Video games are a thing. Interactive art is a thing. Dear Esther doesn't fit the traditional definition of either. So we either have to come up with a new word or we use whichever it's closest to. The definition of interactive art would have to be stretched a hell of a lot further to fit it in than that of videogames.

    Watching a "Let's Play" is about the same as "playing" Dear Esther.
    You keep saying that but have you actually tried doing both?

  6. #66
    Secondary Hivemind Nexus soldant's Avatar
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    Quote Originally Posted by deano2099 View Post
    The definition of interactive art would have to be stretched a hell of a lot further to fit it in than that of videogames.
    As opposed to what, completely re-imaging the idea of gameplay so that it includes something that clearly isn't gameplay? I think you're just deciding it's easier to call it a game because it's on the PC.

  7. #67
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    Quote Originally Posted by soldant View Post
    I think you're just deciding it's easier to call it a game because it's on the PC.
    That's a big factor yes. There's a taxonomy issue here. If we want "game" to be up there as a medium along with "film", "book" and "show" then the definition has to be wider. Because a gritty dramatic film is nothing like a documentary. An autobiography is nothing like a fiction novel.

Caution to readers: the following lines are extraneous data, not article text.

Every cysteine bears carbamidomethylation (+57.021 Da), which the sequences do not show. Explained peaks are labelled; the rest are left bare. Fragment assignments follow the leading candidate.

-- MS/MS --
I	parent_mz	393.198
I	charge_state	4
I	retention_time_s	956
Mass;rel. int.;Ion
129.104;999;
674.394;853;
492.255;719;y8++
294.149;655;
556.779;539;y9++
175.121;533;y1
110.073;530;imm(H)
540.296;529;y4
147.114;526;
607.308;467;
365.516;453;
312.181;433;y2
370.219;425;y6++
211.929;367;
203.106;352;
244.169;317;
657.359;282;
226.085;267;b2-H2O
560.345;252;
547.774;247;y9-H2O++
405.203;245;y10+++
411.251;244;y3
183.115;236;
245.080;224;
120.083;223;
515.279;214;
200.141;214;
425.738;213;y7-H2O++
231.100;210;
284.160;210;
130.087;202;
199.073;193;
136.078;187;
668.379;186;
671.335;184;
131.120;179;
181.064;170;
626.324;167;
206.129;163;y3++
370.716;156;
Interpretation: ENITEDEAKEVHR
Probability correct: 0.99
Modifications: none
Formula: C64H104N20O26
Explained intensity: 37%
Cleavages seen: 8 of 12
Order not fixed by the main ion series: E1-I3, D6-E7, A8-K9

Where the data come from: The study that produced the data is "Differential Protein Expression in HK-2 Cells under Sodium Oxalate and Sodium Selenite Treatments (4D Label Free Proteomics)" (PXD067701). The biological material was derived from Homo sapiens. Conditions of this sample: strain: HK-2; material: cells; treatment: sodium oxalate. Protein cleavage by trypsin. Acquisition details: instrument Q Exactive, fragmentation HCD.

Where your definition of game sits is at the level below those mediums: you equate 'game' with 'novel', 'biography', 'documentary', etc.

    I guess we could have 'interactive entertainment' as the broader title, but it's clunky, and everyone seems to want to stick with 'game' anyway.

  8. #68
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    The important thing is not whether it's a 'game' or not but if you enjoy it for what it is.

    I bought the game when it came out full price, I enjoyed it a lot and have not regretted buying it. Everything else is irrelevant and/or academic.

  9. #69
    Played it through last night.
    Needs exploding barrels.

    It was great. A poetic experience mixing genres deftly to tell a moving story. I cried a bit.

  10. #70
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    Quote Originally Posted by soldant View Post
    watching a "Let's Play" is about the same as "playing" Dear Esther. But I guess I'm approaching that from a gameplay perspective, which it lacks.
    I agree that the gameplay is limited to exploration. But I find watching a "Let's Play" and playing Dear Esther to be very different - much like watching a football game is very different from actually playing football.

    In one you're a passive participant, and in the other you're active and interacting. Having control of your exploration makes a difference - you're exploring the mystery yourself rather than watching someone else explore it. For example, my friend had a different experience than I did playing the game - he saw something that I didn't, and I noticed things that he missed.

    And aren't most games interactive art? I mean, they're layers of art upon art, that you're interacting with.